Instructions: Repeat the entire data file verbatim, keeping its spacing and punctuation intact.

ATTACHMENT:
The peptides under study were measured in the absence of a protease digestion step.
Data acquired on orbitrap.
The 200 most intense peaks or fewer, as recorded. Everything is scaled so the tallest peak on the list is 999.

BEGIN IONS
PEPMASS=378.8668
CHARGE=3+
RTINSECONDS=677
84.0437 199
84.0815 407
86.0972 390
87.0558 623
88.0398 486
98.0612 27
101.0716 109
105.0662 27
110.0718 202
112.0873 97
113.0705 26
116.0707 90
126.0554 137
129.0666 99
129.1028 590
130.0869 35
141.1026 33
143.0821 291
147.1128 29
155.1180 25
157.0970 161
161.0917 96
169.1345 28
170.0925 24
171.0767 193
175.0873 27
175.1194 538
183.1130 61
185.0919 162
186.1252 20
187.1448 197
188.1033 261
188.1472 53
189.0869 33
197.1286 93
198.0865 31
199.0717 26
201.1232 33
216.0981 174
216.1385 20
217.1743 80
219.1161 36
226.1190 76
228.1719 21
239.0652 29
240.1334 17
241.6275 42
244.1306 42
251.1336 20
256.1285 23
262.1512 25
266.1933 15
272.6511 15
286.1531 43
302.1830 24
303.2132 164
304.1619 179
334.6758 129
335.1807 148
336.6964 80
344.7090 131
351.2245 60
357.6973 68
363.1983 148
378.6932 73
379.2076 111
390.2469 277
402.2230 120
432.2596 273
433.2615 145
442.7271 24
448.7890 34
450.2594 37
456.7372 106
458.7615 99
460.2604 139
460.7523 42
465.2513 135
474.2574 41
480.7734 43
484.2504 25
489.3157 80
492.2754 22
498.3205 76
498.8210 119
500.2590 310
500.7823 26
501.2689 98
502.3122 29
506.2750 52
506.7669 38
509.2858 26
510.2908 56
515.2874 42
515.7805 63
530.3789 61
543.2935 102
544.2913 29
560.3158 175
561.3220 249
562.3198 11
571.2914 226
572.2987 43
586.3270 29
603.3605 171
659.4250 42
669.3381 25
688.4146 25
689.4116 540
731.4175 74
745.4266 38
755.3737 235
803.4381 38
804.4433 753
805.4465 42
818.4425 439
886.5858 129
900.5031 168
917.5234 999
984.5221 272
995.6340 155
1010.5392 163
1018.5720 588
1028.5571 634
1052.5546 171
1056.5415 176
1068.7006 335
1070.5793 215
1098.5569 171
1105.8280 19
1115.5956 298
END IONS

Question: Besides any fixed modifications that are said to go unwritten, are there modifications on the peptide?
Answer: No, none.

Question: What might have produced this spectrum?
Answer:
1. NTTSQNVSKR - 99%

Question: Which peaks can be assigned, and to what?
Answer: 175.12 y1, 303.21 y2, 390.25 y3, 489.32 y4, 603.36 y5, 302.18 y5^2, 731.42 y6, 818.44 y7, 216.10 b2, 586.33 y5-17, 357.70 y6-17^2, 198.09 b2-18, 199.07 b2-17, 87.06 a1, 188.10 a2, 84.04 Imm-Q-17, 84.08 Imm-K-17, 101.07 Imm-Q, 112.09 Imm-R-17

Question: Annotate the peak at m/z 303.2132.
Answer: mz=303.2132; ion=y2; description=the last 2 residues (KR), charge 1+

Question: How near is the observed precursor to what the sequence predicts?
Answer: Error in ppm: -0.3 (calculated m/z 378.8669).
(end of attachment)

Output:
The peptides under study were measured in the absence of a protease digestion step.
Data acquired on orbitrap.
The 200 most intense peaks or fewer, as recorded. Everything is scaled so the tallest peak on the list is 999.

BEGIN IONS
PEPMASS=378.8668
CHARGE=3+
RTINSECONDS=677
84.0437 199
84.0815 407
86.0972 390
87.0558 623
88.0398 486
98.0612 27
101.0716 109
105.0662 27
110.0718 202
112.0873 97
113.0705 26
116.0707 90
126.0554 137
129.0666 99
129.1028 590
130.0869 35
141.1026 33
143.0821 291
147.1128 29
155.1180 25
157.0970 161
161.0917 96
169.1345 28
170.0925 24
171.0767 193
175.0873 27
175.1194 538
183.1130 61
185.0919 162
186.1252 20
187.1448 197
188.1033 261
188.1472 53
189.0869 33
197.1286 93
198.0865 31
199.0717 26
201.1232 33
216.0981 174
216.1385 20
217.1743 80
219.1161 36
226.1190 76
228.1719 21
239.0652 29
240.1334 17
241.6275 42
244.1306 42
251.1336 20
256.1285 23
262.1512 25
266.1933 15
272.6511 15
286.1531 43
302.1830 24
303.2132 164
304.1619 179
334.6758 129
335.1807 148
336.6964 80
344.7090 131
351.2245 60
357.6973 68
363.1983 148
378.6932 73
379.2076 111
390.2469 277
402.2230 120
432.2596 273
433.2615 145
442.7271 24
448.7890 34
450.2594 37
456.7372 106
458.7615 99
460.2604 139
460.7523 42
465.2513 135
474.2574 41
480.7734 43
484.2504 25
489.3157 80
492.2754 22
498.3205 76
498.8210 119
500.2590 310
500.7823 26
501.2689 98
502.3122 29
506.2750 52
506.7669 38
509.2858 26
510.2908 56
515.2874 42
515.7805 63
530.3789 61
543.2935 102
544.2913 29
560.3158 175
561.3220 249
562.3198 11
571.2914 226
572.2987 43
586.3270 29
603.3605 171
659.4250 42
669.3381 25
688.4146 25
689.4116 540
731.4175 74
745.4266 38
755.3737 235
803.4381 38
804.4433 753
805.4465 42
818.4425 439
886.5858 129
900.5031 168
917.5234 999
984.5221 272
995.6340 155
1010.5392 163
1018.5720 588
1028.5571 634
1052.5546 171
1056.5415 176
1068.7006 335
1070.5793 215
1098.5569 171
1105.8280 19
1115.5956 298
END IONS

Question: Besides any fixed modifications that are said to go unwritten, are there modifications on the peptide?
Answer: No, none.

Question: What might have produced this spectrum?
Answer:
1. NTTSQNVSKR - 99%

Question: Which peaks can be assigned, and to what?
Answer: 175.12 y1, 303.21 y2, 390.25 y3, 489.32 y4, 603.36 y5, 302.18 y5^2, 731.42 y6, 818.44 y7, 216.10 b2, 586.33 y5-17, 357.70 y6-17^2, 198.09 b2-18, 199.07 b2-17, 87.06 a1, 188.10 a2, 84.04 Imm-Q-17, 84.08 Imm-K-17, 101.07 Imm-Q, 112.09 Imm-R-17

Question: Annotate the peak at m/z 303.2132.
Answer: mz=303.2132; ion=y2; description=the last 2 residues (KR), charge 1+

Question: How near is the observed precursor to what the sequence predicts?
Answer: Error in ppm: -0.3 (calculated m/z 378.8669).